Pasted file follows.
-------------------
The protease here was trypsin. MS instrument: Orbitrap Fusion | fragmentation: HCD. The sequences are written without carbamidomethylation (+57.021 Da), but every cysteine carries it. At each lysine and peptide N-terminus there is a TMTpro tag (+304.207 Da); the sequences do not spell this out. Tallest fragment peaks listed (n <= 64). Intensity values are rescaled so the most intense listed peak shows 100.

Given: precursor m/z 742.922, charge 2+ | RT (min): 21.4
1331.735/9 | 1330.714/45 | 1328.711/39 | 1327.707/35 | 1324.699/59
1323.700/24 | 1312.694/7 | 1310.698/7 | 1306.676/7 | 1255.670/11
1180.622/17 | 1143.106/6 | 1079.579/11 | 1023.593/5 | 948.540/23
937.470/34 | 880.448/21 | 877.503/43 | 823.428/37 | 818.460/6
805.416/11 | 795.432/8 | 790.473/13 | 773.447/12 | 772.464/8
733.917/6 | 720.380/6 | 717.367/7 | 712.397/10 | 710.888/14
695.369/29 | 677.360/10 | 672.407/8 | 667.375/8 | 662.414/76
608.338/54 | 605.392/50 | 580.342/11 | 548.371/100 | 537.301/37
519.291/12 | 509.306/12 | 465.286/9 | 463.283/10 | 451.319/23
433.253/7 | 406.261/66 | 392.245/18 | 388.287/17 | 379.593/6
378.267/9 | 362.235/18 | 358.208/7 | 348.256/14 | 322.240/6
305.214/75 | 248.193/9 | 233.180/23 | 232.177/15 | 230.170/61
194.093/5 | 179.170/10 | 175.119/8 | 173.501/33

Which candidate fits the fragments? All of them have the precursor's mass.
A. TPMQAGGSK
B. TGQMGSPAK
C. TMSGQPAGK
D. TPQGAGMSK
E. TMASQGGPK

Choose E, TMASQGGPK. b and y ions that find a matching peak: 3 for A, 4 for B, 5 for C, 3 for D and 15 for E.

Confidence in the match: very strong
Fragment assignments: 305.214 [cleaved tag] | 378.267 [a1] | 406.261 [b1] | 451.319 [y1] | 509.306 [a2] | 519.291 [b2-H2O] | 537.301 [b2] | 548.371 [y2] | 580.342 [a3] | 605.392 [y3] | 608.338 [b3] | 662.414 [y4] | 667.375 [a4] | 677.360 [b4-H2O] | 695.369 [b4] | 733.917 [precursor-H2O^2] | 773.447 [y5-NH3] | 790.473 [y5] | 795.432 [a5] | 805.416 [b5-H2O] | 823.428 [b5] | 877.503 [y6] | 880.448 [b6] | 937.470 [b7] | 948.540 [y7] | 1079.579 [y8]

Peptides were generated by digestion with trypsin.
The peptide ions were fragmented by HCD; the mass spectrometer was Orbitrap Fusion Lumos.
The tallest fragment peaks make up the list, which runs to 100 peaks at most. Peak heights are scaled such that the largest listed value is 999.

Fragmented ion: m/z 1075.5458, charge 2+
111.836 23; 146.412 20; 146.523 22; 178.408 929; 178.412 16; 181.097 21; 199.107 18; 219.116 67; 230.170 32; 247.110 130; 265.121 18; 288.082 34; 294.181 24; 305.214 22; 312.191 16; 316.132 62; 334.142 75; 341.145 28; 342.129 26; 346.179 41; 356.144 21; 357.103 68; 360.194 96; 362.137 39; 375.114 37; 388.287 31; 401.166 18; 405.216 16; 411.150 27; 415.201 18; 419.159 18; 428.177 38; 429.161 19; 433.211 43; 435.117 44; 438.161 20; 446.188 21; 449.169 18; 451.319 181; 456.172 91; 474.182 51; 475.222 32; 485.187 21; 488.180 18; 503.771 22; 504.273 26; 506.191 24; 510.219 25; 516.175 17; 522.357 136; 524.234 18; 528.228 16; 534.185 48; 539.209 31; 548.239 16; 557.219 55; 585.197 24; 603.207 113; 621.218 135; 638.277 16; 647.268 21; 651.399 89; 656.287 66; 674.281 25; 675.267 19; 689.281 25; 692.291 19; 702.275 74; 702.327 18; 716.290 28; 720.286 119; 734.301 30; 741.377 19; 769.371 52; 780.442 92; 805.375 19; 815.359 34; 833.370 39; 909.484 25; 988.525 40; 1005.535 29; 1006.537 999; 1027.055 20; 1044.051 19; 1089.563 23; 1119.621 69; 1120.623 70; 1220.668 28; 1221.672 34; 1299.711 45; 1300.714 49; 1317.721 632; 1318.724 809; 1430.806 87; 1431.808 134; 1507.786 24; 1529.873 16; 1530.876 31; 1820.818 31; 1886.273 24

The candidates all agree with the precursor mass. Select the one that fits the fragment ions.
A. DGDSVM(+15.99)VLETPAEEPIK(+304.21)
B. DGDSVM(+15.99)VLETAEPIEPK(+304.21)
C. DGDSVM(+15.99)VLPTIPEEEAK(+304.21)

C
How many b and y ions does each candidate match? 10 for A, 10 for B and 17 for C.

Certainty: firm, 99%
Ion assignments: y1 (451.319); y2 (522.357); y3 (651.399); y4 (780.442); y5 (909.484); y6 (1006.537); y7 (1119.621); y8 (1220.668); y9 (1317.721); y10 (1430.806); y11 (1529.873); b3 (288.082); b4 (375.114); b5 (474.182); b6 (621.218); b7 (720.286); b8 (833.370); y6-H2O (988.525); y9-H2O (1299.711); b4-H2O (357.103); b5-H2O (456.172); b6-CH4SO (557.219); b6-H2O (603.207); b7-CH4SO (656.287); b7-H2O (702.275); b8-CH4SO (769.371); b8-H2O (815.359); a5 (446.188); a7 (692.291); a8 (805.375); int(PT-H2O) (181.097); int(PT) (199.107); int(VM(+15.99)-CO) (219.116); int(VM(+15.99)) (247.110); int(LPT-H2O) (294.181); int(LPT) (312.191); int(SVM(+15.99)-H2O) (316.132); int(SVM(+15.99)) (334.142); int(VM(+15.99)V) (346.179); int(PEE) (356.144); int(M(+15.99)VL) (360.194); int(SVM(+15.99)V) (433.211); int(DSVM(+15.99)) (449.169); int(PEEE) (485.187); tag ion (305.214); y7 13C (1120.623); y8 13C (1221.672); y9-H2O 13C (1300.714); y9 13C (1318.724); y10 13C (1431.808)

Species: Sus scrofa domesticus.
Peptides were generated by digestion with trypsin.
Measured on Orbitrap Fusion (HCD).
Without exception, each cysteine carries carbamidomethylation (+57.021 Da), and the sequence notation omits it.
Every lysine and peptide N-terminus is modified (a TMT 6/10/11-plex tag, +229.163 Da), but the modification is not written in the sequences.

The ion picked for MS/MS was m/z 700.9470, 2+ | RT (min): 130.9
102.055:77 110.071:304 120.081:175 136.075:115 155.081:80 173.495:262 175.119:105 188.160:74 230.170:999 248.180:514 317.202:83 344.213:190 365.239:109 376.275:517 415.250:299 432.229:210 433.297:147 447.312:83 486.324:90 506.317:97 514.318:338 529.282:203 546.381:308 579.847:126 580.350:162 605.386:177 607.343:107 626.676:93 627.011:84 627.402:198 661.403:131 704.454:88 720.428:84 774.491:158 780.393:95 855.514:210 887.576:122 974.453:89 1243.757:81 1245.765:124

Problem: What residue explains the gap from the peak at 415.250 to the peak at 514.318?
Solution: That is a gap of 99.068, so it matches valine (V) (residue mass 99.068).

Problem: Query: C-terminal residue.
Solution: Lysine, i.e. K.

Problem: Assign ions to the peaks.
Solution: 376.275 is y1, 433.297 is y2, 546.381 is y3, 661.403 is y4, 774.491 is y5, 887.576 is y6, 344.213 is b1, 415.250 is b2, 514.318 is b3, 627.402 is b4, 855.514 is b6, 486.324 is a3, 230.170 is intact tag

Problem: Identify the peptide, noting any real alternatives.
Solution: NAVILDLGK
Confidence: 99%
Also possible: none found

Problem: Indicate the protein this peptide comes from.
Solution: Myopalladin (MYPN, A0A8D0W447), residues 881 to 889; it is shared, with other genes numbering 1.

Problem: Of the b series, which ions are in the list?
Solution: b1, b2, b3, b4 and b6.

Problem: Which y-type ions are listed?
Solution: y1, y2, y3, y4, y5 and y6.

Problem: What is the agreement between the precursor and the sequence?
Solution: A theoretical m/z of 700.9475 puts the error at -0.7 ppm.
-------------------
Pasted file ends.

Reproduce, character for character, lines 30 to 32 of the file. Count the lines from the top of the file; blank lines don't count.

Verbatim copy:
The candidates all agree with the precursor mass. Select the one that fits the fragment ions.
A. DGDSVM(+15.99)VLETPAEEPIK(+304.21)
B. DGDSVM(+15.99)VLETAEPIEPK(+304.21)